Such warnings are, of course, a result of the drug-tampering incidents of 1982 in which seven people in the Chicago area died after ingesting capsules of Extra-Strength Tylenol laced with cyanide. Child-resistant packaging did not mean terrorist-proof packaging. Someone, who has yet to be identified, evidently acquired packages of Tylenol, opened the capsules and replaced the medicine with the poison, reassembled the capsules, put them back in the bottle, closed up the carton and surreptitiously put them back onto store shelves. It was a time when consumers were unsuspecting of such unconscionable behavior, and the poisonings shocked the world.
When Tylenol’s maker, Johnson & Johnson subsidiary McNeil Consumer Products, grasped what had happened, 31 million bottles of Tylenol were quickly recalled and newspaper ads were taken out warning people not to take the drug. Television coverage further spread the word, and it was not clear that Tylenol, which had had 37 percent of the market for over-the-counter painkillers, would ever recover from the episode. However, within six weeks of the poisonings, the company announced that Tylenol would be reintroduced in tamper-resistant packaging, which was soon on store shelves. The new packaging had three levels of protection: The carton itself was sealed, the cap was sealed to the bottle with a plastic neck wrap, and the bottle opening was covered with an imprinted foil inner seal.
Within a year, the Food & Drug Administration promulgated stricter regulations to avoid product tampering. Today, the protection of supermarket and drugstore items by sealed cartons and plastic neck bands has become familiar, if not expected, and consumers have become accustomed to dealing with the sometimes tenacious wrappings. Another consequence of the Tylenol incidents was the replacement of the once-common drug capsule-whose oblong shape and smooth surface made it easy to take but also easy to open and close without detection-with such portmanteau-designated alternatives as caplets (for capsule-shaped tablets) and gelcaps (for gelatin-coated capsule-shaped tablets).
Regardless of its form, Tylenol must, of course, also come in a child-resistant package. Its familiar model is of the “line-up arrows/push-off” type, which some arthritics have found challenging, to say the least. The relatively small lug on the cap that must be aligned with the difficult-to-see arrow on the bottle tests eyesight as well as finger strength. It was thus not surprising when Tylenol Arthritis Pain pills began to be advertised to be “the only pain reliever with a cap that is both easy to use and child resistant.” The new cap still requires arrows to be lined up, but it is topped with a large vertical “wing” pierced by a hole into which a pen or pencil can be inserted to provide leverage.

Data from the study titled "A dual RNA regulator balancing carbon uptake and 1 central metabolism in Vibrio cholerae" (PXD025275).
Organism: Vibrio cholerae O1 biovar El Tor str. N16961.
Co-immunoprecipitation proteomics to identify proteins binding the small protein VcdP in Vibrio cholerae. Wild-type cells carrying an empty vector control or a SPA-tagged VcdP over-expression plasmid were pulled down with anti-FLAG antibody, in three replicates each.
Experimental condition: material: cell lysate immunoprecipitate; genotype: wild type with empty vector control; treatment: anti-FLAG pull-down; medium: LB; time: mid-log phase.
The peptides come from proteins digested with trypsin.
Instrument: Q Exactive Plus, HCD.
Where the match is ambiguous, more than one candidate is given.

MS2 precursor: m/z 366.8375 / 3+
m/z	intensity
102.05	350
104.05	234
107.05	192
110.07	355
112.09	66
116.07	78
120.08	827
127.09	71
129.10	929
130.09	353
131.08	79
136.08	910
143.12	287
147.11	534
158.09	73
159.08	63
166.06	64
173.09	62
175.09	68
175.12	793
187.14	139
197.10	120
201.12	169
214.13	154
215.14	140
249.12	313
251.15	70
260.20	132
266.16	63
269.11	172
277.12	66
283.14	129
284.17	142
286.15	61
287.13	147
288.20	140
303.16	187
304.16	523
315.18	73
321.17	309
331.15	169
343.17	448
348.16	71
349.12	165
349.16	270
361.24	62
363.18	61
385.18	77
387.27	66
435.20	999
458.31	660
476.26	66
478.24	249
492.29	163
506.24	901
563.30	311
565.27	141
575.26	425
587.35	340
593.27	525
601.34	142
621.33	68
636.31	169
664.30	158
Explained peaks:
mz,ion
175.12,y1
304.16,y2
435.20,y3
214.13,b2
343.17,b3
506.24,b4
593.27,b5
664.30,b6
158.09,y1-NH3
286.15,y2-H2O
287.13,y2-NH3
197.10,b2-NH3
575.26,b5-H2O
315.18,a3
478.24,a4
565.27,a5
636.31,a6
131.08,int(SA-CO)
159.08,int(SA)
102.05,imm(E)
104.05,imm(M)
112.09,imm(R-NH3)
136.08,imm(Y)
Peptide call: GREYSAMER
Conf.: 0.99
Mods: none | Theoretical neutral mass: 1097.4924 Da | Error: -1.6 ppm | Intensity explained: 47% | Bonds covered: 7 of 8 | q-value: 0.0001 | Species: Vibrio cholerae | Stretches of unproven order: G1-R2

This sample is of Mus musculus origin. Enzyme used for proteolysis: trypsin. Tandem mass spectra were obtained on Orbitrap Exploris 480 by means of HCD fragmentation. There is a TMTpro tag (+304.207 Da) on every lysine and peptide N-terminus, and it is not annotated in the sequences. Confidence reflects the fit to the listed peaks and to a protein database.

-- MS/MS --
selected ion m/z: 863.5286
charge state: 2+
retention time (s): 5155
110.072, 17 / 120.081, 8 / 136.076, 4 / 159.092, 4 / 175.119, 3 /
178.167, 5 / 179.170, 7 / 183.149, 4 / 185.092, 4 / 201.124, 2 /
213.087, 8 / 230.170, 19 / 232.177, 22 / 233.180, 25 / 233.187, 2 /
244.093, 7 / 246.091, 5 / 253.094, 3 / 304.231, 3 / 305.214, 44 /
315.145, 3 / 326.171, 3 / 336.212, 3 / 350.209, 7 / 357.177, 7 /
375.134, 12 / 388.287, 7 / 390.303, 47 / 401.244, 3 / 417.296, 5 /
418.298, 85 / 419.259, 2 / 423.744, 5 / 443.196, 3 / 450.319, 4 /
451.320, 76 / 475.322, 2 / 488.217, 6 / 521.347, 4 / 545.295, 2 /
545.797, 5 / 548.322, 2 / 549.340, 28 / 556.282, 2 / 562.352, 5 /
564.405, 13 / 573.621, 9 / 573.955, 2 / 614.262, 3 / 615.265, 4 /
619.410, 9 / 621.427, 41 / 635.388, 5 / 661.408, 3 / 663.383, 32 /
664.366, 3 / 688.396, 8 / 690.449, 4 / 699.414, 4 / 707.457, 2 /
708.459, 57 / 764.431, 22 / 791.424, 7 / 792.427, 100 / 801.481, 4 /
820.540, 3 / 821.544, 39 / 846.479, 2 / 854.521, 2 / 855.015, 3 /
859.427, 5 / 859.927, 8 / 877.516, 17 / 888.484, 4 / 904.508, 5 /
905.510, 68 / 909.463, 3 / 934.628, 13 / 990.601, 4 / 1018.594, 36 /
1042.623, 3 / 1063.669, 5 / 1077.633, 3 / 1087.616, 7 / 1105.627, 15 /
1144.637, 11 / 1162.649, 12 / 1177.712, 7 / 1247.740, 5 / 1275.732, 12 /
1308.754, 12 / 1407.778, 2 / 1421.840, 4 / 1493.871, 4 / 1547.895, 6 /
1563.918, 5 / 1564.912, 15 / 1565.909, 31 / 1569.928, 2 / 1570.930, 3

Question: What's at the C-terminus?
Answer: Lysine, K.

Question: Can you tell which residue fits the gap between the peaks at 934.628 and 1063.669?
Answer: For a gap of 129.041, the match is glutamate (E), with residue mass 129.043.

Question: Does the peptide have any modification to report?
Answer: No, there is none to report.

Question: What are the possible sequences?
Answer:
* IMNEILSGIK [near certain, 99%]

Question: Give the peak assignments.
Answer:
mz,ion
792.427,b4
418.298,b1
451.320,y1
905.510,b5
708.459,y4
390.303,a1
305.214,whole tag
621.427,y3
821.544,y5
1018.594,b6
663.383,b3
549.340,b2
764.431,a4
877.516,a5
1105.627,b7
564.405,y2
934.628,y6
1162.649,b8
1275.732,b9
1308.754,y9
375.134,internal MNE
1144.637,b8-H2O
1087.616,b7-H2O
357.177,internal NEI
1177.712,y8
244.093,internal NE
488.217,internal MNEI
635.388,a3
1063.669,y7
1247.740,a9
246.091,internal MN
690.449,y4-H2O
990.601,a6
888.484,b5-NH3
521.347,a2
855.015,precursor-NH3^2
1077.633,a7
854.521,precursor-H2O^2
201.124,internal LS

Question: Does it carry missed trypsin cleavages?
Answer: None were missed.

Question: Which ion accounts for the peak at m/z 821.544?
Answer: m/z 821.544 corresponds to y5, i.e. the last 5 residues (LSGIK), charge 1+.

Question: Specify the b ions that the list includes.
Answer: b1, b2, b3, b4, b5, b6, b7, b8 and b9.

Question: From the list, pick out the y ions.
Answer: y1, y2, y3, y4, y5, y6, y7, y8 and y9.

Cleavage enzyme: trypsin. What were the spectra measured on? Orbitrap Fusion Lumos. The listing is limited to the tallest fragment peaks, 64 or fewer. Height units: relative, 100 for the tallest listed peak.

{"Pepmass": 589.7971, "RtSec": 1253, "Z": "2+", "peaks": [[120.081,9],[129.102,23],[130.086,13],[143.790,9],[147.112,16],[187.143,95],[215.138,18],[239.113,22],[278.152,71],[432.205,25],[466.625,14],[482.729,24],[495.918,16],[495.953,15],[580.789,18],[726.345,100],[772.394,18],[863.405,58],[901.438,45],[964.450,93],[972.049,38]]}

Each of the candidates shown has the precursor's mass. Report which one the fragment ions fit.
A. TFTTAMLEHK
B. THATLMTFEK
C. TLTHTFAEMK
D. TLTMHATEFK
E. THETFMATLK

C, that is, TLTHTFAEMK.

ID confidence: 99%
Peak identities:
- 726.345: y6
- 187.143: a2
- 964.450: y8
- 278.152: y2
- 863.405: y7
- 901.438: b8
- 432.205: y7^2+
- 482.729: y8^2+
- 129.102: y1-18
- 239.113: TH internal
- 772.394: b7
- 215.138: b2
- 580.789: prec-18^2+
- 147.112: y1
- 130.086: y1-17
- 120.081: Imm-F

More recently, still another new cap has been introduced for Tylenol Arthritis Pain, but this one is “not intended for households with small children.” Advertised as “the easiest opening arthritis cap” available, the large blue closure has gripping knobs so large that they make it look more like a spur gear or a studded tire than a bottle cap. And it comes with a moneyback guarantee that the bottle is “easier to open than Advil or Aleve.” These new caps for Tylenol Arthritis Pain bottles certainly provide an improvement in function but at the expense of elegance in design.
To many an engineer or inventor, design elegance involves not so much the niceties of appearance as the often-overlooked characteristics of manufacturing. In his patent for a “Child-resistant one-piece container and one-piece closure assembly,” James Herr criticizes the Aleve design for not having a one-piece bottle. After pointing out that “manual dexterity in both hands is required to remove the closure,” he continues, “These packages are also difficult to manufacture because they use a complicated two-piece container assembly” in addition to the cap. Herr contends that his invention is an improvement because it incorporates the pushtabs into the cap of the bottle, which can thus be opened with only one good hand. Advil now comes in such a bottle.
Another aspect of package design that is usually beyond the consideration of engineers and inventors is communicating to the user how to operate a closure. The Advil top is a model of communication. On the face of the cap is a graphic depiction of a thumb and index finger squeezing the pushtabs inward, in the direction of a pair of arrows. A second pair of curved arrows indicates the direction in which the cap must be turned. No words are necessary. In contrast, I find the directions imprinted on the traditional Aleve bottle cap inconsistent and potentially confusing. Here, a pair of arrowheads point outward toward the tabs, not in the direction in which they should be pushed. That information is provided by the legend, “squeeze tabs and turn cap.” In the center of the cap is a pair of stylized arrows curving around in a counter-clockwise direction and encircled by the words “Safety squEASE®.” Thus, on the same cap, arrowheads mean two different things: One pair indicates location and the other pair indicates direction of movement. This may be a quibble about a detail, but design is really all about the details. And trying to follow poorly detailed directions can result in a headache.